The increased complexity of redo infrainguinal bypass procedures can result in prolonged operative time and increased morbidity. This review was undertaken to compare outcomes from primary and redo bypass procedures and to identify factors predictive of graft failure and limb loss after redo bypass. All infrainguinal bypasses (n = 468) from 1995 to 1999 were reviewed. A total of 367 primary bypasses in 317 patients were compared to 101 redo grafts in 84 patients with previously failed bypasses. Risk factors and types of procedures were compared using Student's t-test and the χ2 test. Patency and limb salvage were compared using life-table analysis. Patients requiring redo bypasses were less likely to have diabetes and end-stage renal disease. Two-year patency (66 ± 4% primary vs. 55 ± 7% redo, p = 0.13) and limb salvage (75 ± 3% primary vs. 72 ± 6% secondary, p = 0.43) were comparable between primary and redo bypass groups. Female gender was predictive of redo graft failure (2-year patency 73 ± 8% male vs. 39 ± 9% female, p = 0.01). Clinical indications that predicted failure of a redo bypass included thrombosis of an autologous graft (1-year patency 71 ± 7% previous prosthetic vs. 49 ± 10% previous autologous, p = 0.004), thrombosis of an infrageniculate bypass (2-year patency 65 ± 10% suprageniculate vs. 46 ± 9% infrageniculate, p = 0.044), and a limb salvage indication for the primary operation (2-year patency 86 ± 9% claudication vs. 44 ± 8% limb salvage, p = 0.008). When a primary bypass fails despite the use of optimal conduit (autologous vein) and an infrageniculate target vessel, the redo bypass has a higher risk of failure, particularly in female patients. Nonetheless, patency and limb salvage rates justify an attempt at revascularization after failed primary bypass.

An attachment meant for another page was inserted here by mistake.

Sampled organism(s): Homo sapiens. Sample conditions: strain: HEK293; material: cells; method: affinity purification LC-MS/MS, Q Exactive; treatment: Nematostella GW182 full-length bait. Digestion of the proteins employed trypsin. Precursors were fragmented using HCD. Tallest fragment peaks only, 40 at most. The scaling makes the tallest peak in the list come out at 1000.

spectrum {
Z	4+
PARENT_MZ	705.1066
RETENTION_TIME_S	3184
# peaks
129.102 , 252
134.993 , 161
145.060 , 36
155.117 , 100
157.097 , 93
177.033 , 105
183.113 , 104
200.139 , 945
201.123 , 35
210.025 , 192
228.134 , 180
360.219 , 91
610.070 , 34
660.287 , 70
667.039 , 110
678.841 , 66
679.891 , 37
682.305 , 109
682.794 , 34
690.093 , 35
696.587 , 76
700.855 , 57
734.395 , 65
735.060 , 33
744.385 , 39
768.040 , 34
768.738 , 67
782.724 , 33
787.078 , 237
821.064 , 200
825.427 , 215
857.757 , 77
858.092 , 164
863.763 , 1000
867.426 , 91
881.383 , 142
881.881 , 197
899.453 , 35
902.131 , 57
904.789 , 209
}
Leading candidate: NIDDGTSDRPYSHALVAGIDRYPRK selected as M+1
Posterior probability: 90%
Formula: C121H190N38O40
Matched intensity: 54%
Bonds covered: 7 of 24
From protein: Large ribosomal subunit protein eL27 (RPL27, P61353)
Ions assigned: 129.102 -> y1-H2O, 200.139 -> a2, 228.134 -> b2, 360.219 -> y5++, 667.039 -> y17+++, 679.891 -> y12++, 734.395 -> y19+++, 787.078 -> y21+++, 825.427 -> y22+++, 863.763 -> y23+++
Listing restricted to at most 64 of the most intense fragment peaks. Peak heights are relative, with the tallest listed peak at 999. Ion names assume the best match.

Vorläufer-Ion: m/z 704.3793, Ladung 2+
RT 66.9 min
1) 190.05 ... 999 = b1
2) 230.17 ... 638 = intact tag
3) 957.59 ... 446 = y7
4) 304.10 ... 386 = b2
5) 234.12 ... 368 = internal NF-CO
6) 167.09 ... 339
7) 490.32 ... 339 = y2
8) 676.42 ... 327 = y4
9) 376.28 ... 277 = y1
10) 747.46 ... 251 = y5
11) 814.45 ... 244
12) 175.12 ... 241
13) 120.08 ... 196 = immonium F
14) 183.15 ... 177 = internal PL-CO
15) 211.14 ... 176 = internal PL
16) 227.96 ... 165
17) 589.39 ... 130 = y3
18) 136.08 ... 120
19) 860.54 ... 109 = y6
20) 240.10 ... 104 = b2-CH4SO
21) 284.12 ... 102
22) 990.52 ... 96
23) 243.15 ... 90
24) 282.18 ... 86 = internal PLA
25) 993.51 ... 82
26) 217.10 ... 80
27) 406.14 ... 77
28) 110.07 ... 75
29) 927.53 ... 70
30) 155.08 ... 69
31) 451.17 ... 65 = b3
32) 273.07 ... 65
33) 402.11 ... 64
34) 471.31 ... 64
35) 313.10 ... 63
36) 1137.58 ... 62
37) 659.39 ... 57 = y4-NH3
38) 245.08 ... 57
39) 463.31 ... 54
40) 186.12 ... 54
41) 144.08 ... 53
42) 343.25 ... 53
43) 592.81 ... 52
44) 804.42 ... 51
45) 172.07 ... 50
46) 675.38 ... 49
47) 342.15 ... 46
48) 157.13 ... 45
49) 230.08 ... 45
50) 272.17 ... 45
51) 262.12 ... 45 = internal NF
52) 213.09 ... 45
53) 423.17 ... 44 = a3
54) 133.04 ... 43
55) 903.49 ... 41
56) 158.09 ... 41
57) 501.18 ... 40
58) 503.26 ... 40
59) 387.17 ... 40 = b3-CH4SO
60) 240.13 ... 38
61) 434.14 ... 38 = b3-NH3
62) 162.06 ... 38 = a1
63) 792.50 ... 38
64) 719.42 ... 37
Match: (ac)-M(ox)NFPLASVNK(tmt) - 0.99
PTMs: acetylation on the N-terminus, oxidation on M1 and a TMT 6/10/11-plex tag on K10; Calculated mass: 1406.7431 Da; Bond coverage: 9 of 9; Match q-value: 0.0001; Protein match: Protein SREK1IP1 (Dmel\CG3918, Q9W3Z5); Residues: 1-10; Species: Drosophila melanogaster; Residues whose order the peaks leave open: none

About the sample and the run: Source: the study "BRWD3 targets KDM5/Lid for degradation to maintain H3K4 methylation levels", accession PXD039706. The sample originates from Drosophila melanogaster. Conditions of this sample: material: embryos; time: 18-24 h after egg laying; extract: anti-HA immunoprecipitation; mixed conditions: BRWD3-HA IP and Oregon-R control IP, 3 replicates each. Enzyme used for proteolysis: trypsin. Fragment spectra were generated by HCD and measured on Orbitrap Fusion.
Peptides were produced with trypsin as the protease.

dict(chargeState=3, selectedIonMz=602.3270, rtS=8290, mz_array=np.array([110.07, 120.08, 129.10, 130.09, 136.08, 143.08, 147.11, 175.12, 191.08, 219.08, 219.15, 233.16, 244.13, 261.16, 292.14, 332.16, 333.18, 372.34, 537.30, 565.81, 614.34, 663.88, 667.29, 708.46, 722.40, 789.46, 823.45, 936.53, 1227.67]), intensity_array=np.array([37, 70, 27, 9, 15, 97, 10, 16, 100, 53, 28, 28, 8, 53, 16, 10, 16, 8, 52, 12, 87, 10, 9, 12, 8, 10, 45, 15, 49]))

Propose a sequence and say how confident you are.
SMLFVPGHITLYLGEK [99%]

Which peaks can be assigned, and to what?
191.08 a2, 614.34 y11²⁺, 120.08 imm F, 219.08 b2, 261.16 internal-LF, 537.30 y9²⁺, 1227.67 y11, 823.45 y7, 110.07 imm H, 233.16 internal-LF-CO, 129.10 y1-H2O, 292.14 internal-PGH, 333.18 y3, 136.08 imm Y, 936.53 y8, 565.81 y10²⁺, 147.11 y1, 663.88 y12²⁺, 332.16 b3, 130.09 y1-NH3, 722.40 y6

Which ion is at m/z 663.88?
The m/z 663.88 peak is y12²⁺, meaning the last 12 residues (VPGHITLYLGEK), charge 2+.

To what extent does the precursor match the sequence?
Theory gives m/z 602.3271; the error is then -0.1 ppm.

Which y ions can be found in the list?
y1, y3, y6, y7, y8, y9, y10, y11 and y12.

ASJC Scopus subject areas
- Cardiology and Cardiovascular Medicine